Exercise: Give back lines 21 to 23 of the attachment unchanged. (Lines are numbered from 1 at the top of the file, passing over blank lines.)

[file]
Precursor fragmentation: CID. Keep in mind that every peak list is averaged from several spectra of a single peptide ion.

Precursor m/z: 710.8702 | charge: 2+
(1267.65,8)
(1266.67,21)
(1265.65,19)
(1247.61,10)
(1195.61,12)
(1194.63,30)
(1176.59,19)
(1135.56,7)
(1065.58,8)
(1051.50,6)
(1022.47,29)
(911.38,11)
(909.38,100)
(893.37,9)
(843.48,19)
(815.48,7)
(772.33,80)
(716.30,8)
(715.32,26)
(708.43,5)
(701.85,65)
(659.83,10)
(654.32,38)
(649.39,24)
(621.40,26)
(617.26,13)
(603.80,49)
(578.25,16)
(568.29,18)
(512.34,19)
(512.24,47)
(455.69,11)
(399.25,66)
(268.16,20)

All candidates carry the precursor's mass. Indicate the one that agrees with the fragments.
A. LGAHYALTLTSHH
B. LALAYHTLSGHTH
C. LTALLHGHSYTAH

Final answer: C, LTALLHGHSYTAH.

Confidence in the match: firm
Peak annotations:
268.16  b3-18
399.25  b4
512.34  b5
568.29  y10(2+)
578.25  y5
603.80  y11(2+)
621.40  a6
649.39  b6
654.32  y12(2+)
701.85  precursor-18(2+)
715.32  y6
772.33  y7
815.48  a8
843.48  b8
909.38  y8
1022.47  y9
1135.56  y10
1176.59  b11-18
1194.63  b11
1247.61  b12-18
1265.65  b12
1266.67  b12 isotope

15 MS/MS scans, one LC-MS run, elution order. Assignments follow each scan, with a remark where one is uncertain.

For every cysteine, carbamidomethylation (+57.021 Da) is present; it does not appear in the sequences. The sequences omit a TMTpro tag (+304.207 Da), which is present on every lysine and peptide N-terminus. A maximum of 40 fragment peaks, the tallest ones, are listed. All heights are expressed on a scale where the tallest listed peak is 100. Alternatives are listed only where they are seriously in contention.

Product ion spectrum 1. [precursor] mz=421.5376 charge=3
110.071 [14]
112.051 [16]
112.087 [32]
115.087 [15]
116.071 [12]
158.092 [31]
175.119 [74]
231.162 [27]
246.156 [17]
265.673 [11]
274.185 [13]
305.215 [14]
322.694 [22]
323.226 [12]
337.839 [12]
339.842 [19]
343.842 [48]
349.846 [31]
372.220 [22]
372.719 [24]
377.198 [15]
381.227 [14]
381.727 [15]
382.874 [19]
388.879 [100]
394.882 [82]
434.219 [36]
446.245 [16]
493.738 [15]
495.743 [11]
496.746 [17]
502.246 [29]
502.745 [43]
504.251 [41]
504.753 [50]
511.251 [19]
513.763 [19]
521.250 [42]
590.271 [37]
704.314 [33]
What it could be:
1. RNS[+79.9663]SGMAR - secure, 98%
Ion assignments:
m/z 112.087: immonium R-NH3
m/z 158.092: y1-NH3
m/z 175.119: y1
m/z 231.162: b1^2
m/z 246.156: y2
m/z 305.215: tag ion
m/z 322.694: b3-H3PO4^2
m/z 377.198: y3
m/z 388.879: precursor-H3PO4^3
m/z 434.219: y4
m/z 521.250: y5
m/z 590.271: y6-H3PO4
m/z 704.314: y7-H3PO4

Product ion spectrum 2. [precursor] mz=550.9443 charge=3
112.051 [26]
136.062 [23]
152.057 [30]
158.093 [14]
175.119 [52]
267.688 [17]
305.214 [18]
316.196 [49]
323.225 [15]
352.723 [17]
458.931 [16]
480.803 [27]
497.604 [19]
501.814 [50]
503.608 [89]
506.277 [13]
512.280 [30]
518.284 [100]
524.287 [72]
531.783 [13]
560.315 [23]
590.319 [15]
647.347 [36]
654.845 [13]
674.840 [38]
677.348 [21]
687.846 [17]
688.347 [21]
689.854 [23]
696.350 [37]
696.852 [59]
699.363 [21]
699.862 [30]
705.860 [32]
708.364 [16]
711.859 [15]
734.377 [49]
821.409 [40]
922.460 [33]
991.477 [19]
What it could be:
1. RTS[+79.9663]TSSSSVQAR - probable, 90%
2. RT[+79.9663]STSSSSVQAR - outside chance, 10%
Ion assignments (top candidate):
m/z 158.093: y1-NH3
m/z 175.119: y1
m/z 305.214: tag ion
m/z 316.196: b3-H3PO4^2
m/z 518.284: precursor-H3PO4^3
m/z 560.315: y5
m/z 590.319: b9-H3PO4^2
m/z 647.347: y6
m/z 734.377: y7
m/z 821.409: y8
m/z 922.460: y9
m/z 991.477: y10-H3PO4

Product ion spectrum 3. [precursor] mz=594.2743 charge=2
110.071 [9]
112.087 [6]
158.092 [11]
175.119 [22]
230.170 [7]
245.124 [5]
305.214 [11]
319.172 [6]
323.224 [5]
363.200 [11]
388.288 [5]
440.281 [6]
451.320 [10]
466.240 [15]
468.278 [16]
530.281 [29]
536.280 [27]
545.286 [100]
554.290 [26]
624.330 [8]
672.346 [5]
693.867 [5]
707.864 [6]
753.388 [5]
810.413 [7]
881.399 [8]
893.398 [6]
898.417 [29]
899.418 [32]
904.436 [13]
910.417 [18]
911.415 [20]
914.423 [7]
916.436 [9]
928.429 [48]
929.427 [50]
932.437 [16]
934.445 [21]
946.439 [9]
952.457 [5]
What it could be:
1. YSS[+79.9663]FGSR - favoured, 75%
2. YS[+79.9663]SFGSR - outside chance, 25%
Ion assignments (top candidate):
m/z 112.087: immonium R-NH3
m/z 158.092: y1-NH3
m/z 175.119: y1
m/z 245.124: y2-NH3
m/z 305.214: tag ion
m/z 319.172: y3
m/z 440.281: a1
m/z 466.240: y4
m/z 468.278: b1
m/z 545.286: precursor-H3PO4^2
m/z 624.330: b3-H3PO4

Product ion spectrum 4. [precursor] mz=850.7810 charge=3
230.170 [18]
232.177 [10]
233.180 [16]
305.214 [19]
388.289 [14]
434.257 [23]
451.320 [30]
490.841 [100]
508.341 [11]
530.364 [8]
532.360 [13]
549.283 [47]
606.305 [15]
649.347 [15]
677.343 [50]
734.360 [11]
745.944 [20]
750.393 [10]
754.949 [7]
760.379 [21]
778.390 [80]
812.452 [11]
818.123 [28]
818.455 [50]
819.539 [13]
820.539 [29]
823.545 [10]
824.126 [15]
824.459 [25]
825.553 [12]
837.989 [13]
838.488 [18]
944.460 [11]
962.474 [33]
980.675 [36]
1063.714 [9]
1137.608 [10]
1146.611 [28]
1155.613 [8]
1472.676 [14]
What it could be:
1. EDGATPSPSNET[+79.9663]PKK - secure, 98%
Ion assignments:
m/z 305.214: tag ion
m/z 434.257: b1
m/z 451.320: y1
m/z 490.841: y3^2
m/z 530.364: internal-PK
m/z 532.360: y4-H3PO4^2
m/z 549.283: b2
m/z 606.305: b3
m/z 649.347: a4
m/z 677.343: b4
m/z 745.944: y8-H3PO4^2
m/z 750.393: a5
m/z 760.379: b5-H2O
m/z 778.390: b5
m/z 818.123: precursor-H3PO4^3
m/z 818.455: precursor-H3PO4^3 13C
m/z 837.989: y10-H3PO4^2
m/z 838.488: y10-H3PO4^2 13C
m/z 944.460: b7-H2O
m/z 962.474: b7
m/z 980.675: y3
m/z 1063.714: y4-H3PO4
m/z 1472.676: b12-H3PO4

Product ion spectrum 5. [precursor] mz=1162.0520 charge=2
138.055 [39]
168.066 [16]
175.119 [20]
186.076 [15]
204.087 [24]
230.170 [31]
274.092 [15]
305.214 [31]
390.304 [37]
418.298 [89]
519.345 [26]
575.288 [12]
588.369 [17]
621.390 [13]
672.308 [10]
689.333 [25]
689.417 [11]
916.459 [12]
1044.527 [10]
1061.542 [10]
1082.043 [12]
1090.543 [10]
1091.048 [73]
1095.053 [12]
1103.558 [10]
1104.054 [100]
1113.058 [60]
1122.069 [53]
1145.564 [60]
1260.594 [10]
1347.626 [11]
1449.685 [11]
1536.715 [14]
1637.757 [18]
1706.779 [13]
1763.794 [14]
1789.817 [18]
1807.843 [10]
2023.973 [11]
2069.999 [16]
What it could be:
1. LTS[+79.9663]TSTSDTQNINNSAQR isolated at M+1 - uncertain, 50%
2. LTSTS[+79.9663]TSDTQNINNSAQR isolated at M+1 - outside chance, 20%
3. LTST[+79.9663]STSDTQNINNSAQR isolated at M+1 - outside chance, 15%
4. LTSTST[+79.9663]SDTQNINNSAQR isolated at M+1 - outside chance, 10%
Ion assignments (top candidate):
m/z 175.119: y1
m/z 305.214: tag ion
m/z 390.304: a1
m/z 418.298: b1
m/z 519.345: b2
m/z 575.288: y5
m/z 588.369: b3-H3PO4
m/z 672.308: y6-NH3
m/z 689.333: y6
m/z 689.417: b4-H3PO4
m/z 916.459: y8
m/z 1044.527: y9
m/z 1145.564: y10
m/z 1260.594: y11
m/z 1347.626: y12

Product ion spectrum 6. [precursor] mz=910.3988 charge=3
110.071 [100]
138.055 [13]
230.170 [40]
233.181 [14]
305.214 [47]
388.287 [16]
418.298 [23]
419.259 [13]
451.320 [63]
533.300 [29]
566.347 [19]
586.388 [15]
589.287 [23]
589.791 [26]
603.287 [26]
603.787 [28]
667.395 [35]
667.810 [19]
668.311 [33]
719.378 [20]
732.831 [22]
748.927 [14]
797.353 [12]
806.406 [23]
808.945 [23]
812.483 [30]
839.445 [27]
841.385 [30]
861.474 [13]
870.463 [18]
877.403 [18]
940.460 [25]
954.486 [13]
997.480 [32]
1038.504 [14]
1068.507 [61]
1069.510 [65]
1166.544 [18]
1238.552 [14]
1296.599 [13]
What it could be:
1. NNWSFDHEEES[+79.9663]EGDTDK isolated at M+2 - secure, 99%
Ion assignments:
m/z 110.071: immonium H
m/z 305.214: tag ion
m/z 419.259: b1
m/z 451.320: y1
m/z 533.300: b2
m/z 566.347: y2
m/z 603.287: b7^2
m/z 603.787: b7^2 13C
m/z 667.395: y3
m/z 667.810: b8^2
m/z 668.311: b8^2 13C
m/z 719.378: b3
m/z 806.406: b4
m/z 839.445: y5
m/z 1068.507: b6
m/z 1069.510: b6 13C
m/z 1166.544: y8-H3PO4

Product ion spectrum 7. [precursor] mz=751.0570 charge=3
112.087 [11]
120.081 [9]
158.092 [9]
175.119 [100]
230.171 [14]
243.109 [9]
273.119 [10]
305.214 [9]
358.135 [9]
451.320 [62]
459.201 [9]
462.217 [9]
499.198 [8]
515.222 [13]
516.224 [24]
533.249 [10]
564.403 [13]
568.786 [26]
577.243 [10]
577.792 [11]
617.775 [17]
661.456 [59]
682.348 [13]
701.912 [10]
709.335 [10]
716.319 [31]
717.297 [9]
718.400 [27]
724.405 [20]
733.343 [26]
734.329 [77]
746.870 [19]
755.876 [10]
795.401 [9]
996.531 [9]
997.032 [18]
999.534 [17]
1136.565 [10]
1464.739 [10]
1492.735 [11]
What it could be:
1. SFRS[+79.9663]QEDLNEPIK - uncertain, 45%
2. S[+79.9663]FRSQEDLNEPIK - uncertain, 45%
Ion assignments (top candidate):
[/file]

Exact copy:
(715.32,26)
(708.43,5)
(701.85,65)